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To enhance the vibrant community of David City by providing a tremendous quality of life defined by outstanding educational and employment opportunities for all citizens through provisions of quality, cost effective governmental services that include infrastructure, utilities, and affordable housing.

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February 2019 EnergyWiseSM Tip: Dry Transformers
By: Energy Efficiency Program Manager Cory Fuehrer
It seems only fitting to have saved one of the driest energy-saving topics for the shortest month of the year. If you don’t know what a dry transformer is, don’t worry. There’s a high probably you don’t have one around your house to cause concern. Nonetheless, realize that even the smallest of communities likely have a building or two that require more than one electric voltage to operate various equipment, appliances, lighting systems and plug loads. Some facilities that commonly use a dry transformer include airports, hospitals, industrial plants, grain elevators, shopping centers, schools and manufacturing facilities. In fact, some farm operations have a variety of electrical requirements where a dry transformer enables the operator to suffice with only one electric service. The most common type is step-down single or three phase transformers that transform 480-volt (V) electricity to 240V, 208V or 120V.

Unlike liquid transformers, a dry transformer’s circuitry and windings are not immersed in an insulating liquid. Therefore, dry-type transformers do not need to be placed inside of fire proof vaults or catch basins and eliminate the concern of toxic gases potentially venting out. Since drytype transformers are much safer, they can be placed indoors and closer to loads, which provides greater efficiency.

While dry transformers can reduce the initial costs for electrical equipment, they can also be a source of additional ongoing cost due additional energy use. Often, purchasers base their decision on the lowest purchase and installation price without sufficient consideration of longterm economics. This approach to selection discourages manufacturers and contractors from offering or recommending the more expensive, energy-efficient options to customers who do not specifically request them.

Note that all transformers require a small amount of current to create a required magnetic flux in their magnetic core. This is referred to as "no load current". While newer dry transformers have no load currents around two percent or less, units more than twenty years old frequently require an additional 3 – 5 percent of their full load current rating to accomplish voltage transformation. This electricity is used regardless of whether the equipment they power is operating or not. While this additional energy may not be noticed in an active facility, owners of vacant or sporadically-used properties are often surprised to see how much no-load current adds to their monthly utility bill. As an example, a facility that uses an older 75 kVA dry transformer could require an additional 1,000 to 1,600 kilowatt-hours (kWh) a month before accounting for any equipment or lighting use. To avoid this, the transformer should only be energized on those occasions when the facility is used.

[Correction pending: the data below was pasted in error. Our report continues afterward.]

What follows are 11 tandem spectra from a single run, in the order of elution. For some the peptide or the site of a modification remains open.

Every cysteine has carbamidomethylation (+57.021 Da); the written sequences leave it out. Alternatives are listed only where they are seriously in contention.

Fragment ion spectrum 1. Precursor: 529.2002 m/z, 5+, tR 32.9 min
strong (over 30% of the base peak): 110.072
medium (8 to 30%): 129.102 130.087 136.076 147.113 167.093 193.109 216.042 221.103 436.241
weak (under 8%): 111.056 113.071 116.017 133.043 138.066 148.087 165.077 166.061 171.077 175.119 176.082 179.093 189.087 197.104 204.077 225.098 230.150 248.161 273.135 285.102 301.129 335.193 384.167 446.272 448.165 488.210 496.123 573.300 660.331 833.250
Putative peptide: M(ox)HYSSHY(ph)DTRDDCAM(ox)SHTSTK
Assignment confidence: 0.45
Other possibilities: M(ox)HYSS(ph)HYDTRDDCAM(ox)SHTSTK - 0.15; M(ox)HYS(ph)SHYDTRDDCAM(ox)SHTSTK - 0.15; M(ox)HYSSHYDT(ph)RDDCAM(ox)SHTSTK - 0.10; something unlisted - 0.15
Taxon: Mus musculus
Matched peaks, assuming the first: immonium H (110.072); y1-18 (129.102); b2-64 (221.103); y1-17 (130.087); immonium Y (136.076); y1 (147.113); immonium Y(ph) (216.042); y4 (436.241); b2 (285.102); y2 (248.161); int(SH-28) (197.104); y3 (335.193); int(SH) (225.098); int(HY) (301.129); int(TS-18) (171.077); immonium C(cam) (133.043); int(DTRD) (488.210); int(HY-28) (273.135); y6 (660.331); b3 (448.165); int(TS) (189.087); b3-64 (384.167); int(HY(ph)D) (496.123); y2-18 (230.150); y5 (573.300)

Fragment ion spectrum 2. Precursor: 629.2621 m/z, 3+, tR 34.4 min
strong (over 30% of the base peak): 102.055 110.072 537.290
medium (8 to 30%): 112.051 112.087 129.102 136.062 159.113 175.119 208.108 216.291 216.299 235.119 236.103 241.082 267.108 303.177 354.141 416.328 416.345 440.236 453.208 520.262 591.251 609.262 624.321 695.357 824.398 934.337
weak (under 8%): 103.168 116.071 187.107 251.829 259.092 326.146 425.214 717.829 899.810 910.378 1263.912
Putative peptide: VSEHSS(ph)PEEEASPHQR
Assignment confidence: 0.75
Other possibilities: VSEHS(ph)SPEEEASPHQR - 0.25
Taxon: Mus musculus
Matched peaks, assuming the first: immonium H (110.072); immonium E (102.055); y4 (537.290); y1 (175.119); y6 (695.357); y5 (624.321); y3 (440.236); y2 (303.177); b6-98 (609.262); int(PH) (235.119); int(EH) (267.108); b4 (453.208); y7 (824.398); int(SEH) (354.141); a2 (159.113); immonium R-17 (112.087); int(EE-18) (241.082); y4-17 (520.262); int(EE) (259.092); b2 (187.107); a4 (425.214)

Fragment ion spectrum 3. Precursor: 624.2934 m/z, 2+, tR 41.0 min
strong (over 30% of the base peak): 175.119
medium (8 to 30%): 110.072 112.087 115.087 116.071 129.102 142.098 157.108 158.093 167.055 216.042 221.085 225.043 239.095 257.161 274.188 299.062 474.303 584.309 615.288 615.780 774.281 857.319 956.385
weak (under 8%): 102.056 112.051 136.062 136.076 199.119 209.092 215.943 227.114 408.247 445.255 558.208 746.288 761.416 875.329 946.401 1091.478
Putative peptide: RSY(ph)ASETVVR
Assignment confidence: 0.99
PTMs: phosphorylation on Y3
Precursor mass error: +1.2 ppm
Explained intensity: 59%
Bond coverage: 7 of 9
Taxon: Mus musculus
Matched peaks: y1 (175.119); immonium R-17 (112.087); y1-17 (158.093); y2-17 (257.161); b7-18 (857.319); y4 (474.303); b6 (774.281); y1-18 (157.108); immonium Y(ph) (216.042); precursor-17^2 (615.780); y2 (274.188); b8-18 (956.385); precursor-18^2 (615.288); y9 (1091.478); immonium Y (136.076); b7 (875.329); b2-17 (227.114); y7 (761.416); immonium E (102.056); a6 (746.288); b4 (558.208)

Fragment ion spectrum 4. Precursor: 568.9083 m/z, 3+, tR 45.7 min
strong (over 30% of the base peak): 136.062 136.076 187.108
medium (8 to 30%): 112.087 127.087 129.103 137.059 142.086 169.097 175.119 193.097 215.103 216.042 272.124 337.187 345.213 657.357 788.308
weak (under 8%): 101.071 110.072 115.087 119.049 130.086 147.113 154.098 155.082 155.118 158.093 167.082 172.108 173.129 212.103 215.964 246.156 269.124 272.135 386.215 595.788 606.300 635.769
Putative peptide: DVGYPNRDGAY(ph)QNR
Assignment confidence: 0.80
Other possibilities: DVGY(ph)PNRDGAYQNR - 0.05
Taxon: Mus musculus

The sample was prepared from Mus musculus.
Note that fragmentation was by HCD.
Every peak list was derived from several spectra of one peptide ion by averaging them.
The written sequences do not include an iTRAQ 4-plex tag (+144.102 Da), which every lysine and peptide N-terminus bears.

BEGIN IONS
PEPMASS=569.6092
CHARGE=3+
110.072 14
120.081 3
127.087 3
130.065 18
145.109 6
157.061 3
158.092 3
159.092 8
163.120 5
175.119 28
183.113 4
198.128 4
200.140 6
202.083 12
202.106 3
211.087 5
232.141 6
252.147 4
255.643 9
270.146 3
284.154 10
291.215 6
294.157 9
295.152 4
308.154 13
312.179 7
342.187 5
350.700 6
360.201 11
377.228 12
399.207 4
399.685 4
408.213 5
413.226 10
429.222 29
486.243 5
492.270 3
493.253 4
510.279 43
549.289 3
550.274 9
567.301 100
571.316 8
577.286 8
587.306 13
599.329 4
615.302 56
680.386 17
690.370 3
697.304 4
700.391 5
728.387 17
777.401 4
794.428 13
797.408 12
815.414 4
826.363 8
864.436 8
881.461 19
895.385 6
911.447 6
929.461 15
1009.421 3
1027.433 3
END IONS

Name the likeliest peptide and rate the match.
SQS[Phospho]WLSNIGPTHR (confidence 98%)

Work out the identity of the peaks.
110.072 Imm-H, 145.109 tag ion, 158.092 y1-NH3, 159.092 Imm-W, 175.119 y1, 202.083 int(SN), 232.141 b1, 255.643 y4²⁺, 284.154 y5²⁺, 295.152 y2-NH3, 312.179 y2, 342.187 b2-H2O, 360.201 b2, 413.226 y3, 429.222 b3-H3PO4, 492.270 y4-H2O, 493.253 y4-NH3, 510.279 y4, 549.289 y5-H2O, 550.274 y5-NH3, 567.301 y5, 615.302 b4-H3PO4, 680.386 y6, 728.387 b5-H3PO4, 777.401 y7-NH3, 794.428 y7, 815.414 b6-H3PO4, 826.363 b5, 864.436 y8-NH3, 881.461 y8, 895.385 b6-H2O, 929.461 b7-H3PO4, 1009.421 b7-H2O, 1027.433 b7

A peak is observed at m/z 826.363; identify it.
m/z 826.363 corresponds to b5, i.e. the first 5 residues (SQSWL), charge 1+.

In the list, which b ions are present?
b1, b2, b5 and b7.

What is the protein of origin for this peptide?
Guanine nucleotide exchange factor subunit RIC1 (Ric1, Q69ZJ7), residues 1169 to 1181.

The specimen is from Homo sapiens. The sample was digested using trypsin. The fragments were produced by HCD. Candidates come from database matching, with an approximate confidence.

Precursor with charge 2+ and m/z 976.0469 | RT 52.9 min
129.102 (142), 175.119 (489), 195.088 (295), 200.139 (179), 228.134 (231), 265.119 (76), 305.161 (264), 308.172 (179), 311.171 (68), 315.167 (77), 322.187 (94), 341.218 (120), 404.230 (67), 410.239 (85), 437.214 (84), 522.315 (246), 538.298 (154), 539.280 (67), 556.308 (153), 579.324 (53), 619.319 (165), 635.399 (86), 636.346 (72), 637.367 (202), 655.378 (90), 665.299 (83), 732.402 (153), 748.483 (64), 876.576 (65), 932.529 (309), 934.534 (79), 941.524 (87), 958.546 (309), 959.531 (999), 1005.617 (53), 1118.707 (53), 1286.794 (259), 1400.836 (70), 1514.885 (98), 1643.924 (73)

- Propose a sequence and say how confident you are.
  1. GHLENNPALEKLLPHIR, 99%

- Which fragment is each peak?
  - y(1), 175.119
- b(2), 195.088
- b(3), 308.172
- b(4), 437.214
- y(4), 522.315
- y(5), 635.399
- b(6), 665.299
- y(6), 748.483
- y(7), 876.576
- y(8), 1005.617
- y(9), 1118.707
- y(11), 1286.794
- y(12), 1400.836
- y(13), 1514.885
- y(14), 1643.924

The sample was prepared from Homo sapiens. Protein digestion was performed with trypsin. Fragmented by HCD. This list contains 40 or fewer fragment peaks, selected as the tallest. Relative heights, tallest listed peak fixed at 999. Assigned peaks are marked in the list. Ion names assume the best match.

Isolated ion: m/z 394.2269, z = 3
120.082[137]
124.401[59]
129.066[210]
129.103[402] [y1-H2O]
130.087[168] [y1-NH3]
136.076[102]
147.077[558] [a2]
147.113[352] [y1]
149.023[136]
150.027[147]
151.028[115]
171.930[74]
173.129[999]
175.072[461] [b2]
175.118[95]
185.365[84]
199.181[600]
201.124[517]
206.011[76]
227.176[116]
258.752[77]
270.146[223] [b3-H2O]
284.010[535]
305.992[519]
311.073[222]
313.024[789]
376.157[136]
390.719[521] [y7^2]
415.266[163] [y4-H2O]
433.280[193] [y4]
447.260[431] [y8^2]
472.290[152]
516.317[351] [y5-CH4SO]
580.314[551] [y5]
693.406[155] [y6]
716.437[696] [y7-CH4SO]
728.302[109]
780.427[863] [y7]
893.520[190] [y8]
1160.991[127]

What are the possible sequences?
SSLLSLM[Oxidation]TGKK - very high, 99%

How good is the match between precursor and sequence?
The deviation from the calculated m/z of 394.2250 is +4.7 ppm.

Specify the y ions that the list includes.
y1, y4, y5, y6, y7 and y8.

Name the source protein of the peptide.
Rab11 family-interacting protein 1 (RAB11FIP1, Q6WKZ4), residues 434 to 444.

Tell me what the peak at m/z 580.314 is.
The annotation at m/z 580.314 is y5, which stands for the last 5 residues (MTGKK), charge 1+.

In 2016, the Department of Energy established new minimum levels of transformer efficiency of about 98 percent for the smallest units and increasing to more than 99 percent for the largest units. It’s important to realize that these efficiency values are determined with linear loads at 35 percent of the transformer’s nameplate-rated load. However, computers, light fixtures, printers, elevators, or variable frequency drives are nonlinear and rich in harmonic content. Furthermore, actual connected load is likely not to be at 35 percent of nameplate-rated load all the time. These real life conditions may easily double, triple or quadruple actual efficiency losses.

Energy consumption by the transformer is not the only energy factor. Transformer efficiency losses are dissipated as heat. If the dry transformer is located inside a controlled temperature environment, this additional heat likely needs to be removed by air conditioning. A 75 kVA dry transformer with a monthly energy loss of 1,600 kWh will require an additional 450 to 650 kWh of electricity for cooling.

From a maintenance perspective, keeping dry transformers in top working condition involves continuous inspection. Operators must closely check and clean the grills, louvers or ventilation slits to make sure they are not blocked. Unfortunately, cleaning usually requires de-energizing the transformer, which can only be accomplished when the facility is unoccupied. Rather than coordinating an outage, this often leads to no cleaning. Omitting the cleaning decreases the transformer efficiency due to decreased airflow, decreases its lifespan and creates a fire hazard.

Before purchasing a new or replacement dry transformer, ensure you fully understand your existing and potential future electric loads in terms of size and duration. Consider not only your upfront purchase and installation costs, but lifespan costs over a dry transformer’s average life of
15 to 25 years. When in doubt, seek engineering assistance to address these long-term considerations.

For additional ways to make your home, business or community more energy efficient, contact your local electric utility or visit They can provide additional insight to many other efficiency opportunities. You may even find you are eligible for EnergyWiseSM incentives to help with the cost of energy-saving improvements.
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